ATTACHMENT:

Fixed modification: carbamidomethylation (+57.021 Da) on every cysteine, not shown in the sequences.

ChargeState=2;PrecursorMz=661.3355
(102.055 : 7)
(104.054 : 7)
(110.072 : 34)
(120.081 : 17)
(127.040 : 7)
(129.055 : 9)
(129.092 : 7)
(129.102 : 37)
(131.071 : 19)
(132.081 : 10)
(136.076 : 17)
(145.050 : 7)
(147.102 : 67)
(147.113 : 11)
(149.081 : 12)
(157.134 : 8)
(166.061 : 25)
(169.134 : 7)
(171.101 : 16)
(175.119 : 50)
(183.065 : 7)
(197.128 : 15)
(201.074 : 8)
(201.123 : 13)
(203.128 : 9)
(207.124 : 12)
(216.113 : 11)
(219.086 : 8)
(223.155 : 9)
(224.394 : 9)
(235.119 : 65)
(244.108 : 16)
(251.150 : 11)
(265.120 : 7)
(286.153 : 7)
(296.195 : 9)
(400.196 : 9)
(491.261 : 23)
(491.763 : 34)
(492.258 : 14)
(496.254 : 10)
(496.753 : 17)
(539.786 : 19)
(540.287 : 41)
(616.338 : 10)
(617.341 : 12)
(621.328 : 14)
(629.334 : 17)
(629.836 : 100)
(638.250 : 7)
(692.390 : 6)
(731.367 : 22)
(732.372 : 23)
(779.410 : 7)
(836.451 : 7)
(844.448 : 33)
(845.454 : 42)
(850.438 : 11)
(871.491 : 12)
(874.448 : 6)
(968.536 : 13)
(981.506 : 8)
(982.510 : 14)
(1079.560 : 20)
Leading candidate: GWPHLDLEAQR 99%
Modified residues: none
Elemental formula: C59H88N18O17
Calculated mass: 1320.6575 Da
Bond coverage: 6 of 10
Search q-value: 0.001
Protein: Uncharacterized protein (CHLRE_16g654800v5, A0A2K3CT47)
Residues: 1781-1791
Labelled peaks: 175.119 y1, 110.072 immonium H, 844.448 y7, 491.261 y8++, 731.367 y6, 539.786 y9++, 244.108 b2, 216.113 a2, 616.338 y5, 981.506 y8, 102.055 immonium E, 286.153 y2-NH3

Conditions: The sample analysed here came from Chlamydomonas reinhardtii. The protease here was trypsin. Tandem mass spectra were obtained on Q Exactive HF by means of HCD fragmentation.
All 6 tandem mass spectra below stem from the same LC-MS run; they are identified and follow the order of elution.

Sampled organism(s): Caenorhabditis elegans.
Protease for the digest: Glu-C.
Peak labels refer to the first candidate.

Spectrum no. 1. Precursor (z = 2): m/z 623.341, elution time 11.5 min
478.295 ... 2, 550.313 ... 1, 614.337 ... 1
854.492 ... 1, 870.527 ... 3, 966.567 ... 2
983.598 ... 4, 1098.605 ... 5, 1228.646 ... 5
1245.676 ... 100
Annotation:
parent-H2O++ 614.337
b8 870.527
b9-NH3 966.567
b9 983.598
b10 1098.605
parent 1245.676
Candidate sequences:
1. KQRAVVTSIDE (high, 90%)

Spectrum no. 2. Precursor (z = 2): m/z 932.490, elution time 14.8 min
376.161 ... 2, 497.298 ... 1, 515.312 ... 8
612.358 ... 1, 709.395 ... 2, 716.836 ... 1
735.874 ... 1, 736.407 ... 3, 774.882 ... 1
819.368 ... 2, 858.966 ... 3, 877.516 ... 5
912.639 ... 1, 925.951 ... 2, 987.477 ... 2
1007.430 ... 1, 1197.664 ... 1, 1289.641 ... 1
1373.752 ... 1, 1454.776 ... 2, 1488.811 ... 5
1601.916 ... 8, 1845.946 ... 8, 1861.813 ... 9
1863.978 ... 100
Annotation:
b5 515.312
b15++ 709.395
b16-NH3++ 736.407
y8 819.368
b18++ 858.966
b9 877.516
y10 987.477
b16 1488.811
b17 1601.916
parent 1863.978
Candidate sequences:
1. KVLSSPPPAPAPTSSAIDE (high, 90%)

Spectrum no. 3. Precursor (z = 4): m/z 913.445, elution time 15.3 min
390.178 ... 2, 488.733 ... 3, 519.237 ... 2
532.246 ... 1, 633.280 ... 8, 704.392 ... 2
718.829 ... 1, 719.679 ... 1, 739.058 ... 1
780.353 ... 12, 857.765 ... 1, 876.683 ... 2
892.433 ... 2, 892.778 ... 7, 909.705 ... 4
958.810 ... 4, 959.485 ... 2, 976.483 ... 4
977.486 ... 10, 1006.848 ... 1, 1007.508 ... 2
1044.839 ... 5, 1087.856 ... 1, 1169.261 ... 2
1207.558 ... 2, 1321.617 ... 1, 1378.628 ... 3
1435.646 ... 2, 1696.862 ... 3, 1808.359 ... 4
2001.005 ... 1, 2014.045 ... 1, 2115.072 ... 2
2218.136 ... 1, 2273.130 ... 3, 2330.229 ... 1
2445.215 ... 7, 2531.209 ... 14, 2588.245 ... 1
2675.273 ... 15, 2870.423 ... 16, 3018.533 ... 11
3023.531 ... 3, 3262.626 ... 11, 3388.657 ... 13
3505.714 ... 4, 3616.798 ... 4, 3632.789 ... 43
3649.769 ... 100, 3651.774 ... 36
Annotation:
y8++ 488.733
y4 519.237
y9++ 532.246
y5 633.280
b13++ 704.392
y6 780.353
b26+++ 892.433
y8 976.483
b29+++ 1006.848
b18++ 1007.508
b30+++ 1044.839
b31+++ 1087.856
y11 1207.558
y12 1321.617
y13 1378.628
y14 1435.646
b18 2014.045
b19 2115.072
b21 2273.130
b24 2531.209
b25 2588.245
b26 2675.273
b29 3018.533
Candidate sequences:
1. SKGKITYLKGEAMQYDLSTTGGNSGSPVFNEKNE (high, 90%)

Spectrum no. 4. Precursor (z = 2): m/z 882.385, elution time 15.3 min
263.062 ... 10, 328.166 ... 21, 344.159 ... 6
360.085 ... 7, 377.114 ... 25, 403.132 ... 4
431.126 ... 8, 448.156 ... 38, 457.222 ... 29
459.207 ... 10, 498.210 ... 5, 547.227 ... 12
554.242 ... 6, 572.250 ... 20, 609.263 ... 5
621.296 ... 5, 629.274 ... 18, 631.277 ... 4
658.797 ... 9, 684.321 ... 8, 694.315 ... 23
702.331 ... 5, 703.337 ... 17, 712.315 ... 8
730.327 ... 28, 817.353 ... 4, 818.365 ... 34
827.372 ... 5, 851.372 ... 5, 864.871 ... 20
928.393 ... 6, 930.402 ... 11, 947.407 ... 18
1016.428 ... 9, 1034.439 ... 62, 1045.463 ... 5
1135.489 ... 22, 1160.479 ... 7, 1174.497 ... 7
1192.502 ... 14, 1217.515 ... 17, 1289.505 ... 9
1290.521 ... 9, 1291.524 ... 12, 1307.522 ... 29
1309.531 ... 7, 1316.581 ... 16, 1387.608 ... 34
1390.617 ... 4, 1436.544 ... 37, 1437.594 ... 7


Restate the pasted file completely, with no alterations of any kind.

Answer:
Fixed modification: carbamidomethylation (+57.021 Da) on every cysteine, not shown in the sequences.

ChargeState=2;PrecursorMz=661.3355
(102.055 : 7)
(104.054 : 7)
(110.072 : 34)
(120.081 : 17)
(127.040 : 7)
(129.055 : 9)
(129.092 : 7)
(129.102 : 37)
(131.071 : 19)
(132.081 : 10)
(136.076 : 17)
(145.050 : 7)
(147.102 : 67)
(147.113 : 11)
(149.081 : 12)
(157.134 : 8)
(166.061 : 25)
(169.134 : 7)
(171.101 : 16)
(175.119 : 50)
(183.065 : 7)
(197.128 : 15)
(201.074 : 8)
(201.123 : 13)
(203.128 : 9)
(207.124 : 12)
(216.113 : 11)
(219.086 : 8)
(223.155 : 9)
(224.394 : 9)
(235.119 : 65)
(244.108 : 16)
(251.150 : 11)
(265.120 : 7)
(286.153 : 7)
(296.195 : 9)
(400.196 : 9)
(491.261 : 23)
(491.763 : 34)
(492.258 : 14)
(496.254 : 10)
(496.753 : 17)
(539.786 : 19)
(540.287 : 41)
(616.338 : 10)
(617.341 : 12)
(621.328 : 14)
(629.334 : 17)
(629.836 : 100)
(638.250 : 7)
(692.390 : 6)
(731.367 : 22)
(732.372 : 23)
(779.410 : 7)
(836.451 : 7)
(844.448 : 33)
(845.454 : 42)
(850.438 : 11)
(871.491 : 12)
(874.448 : 6)
(968.536 : 13)
(981.506 : 8)
(982.510 : 14)
(1079.560 : 20)
Leading candidate: GWPHLDLEAQR 99%
Modified residues: none
Elemental formula: C59H88N18O17
Calculated mass: 1320.6575 Da
Bond coverage: 6 of 10
Search q-value: 0.001
Protein: Uncharacterized protein (CHLRE_16g654800v5, A0A2K3CT47)
Residues: 1781-1791
Labelled peaks: 175.119 y1, 110.072 immonium H, 844.448 y7, 491.261 y8++, 731.367 y6, 539.786 y9++, 244.108 b2, 216.113 a2, 616.338 y5, 981.506 y8, 102.055 immonium E, 286.153 y2-NH3

Conditions: The sample analysed here came from Chlamydomonas reinhardtii. The protease here was trypsin. Tandem mass spectra were obtained on Q Exactive HF by means of HCD fragmentation.
All 6 tandem mass spectra below stem from the same LC-MS run; they are identified and follow the order of elution.

Sampled organism(s): Caenorhabditis elegans.
Protease for the digest: Glu-C.
Peak labels refer to the first candidate.

Spectrum no. 1. Precursor (z = 2): m/z 623.341, elution time 11.5 min
478.295 ... 2, 550.313 ... 1, 614.337 ... 1
854.492 ... 1, 870.527 ... 3, 966.567 ... 2
983.598 ... 4, 1098.605 ... 5, 1228.646 ... 5
1245.676 ... 100
Annotation:
parent-H2O++ 614.337
b8 870.527
b9-NH3 966.567
b9 983.598
b10 1098.605
parent 1245.676
Candidate sequences:
1. KQRAVVTSIDE (high, 90%)

Spectrum no. 2. Precursor (z = 2): m/z 932.490, elution time 14.8 min
376.161 ... 2, 497.298 ... 1, 515.312 ... 8
612.358 ... 1, 709.395 ... 2, 716.836 ... 1
735.874 ... 1, 736.407 ... 3, 774.882 ... 1
819.368 ... 2, 858.966 ... 3, 877.516 ... 5
912.639 ... 1, 925.951 ... 2, 987.477 ... 2
1007.430 ... 1, 1197.664 ... 1, 1289.641 ... 1
1373.752 ... 1, 1454.776 ... 2, 1488.811 ... 5
1601.916 ... 8, 1845.946 ... 8, 1861.813 ... 9
1863.978 ... 100
Annotation:
b5 515.312
b15++ 709.395
b16-NH3++ 736.407
y8 819.368
b18++ 858.966
b9 877.516
y10 987.477
b16 1488.811
b17 1601.916
parent 1863.978
Candidate sequences:
1. KVLSSPPPAPAPTSSAIDE (high, 90%)

Spectrum no. 3. Precursor (z = 4): m/z 913.445, elution time 15.3 min
390.178 ... 2, 488.733 ... 3, 519.237 ... 2
532.246 ... 1, 633.280 ... 8, 704.392 ... 2
718.829 ... 1, 719.679 ... 1, 739.058 ... 1
780.353 ... 12, 857.765 ... 1, 876.683 ... 2
892.433 ... 2, 892.778 ... 7, 909.705 ... 4
958.810 ... 4, 959.485 ... 2, 976.483 ... 4
977.486 ... 10, 1006.848 ... 1, 1007.508 ... 2
1044.839 ... 5, 1087.856 ... 1, 1169.261 ... 2
1207.558 ... 2, 1321.617 ... 1, 1378.628 ... 3
1435.646 ... 2, 1696.862 ... 3, 1808.359 ... 4
2001.005 ... 1, 2014.045 ... 1, 2115.072 ... 2
2218.136 ... 1, 2273.130 ... 3, 2330.229 ... 1
2445.215 ... 7, 2531.209 ... 14, 2588.245 ... 1
2675.273 ... 15, 2870.423 ... 16, 3018.533 ... 11
3023.531 ... 3, 3262.626 ... 11, 3388.657 ... 13
3505.714 ... 4, 3616.798 ... 4, 3632.789 ... 43
3649.769 ... 100, 3651.774 ... 36
Annotation:
y8++ 488.733
y4 519.237
y9++ 532.246
y5 633.280
b13++ 704.392
y6 780.353
b26+++ 892.433
y8 976.483
b29+++ 1006.848
b18++ 1007.508
b30+++ 1044.839
b31+++ 1087.856
y11 1207.558
y12 1321.617
y13 1378.628
y14 1435.646
b18 2014.045
b19 2115.072
b21 2273.130
b24 2531.209
b25 2588.245
b26 2675.273
b29 3018.533
Candidate sequences:
1. SKGKITYLKGEAMQYDLSTTGGNSGSPVFNEKNE (high, 90%)

Spectrum no. 4. Precursor (z = 2): m/z 882.385, elution time 15.3 min
263.062 ... 10, 328.166 ... 21, 344.159 ... 6
360.085 ... 7, 377.114 ... 25, 403.132 ... 4
431.126 ... 8, 448.156 ... 38, 457.222 ... 29
459.207 ... 10, 498.210 ... 5, 547.227 ... 12
554.242 ... 6, 572.250 ... 20, 609.263 ... 5
621.296 ... 5, 629.274 ... 18, 631.277 ... 4
658.797 ... 9, 684.321 ... 8, 694.315 ... 23
702.331 ... 5, 703.337 ... 17, 712.315 ... 8
730.327 ... 28, 817.353 ... 4, 818.365 ... 34
827.372 ... 5, 851.372 ... 5, 864.871 ... 20
928.393 ... 6, 930.402 ... 11, 947.407 ... 18
1016.428 ... 9, 1034.439 ... 62, 1045.463 ... 5
1135.489 ... 22, 1160.479 ... 7, 1174.497 ... 7
1192.502 ... 14, 1217.515 ... 17, 1289.505 ... 9
1290.521 ... 9, 1291.524 ... 12, 1307.522 ... 29
1309.531 ... 7, 1316.581 ... 16, 1387.608 ... 34
1390.617 ... 4, 1436.544 ... 37, 1437.594 ... 7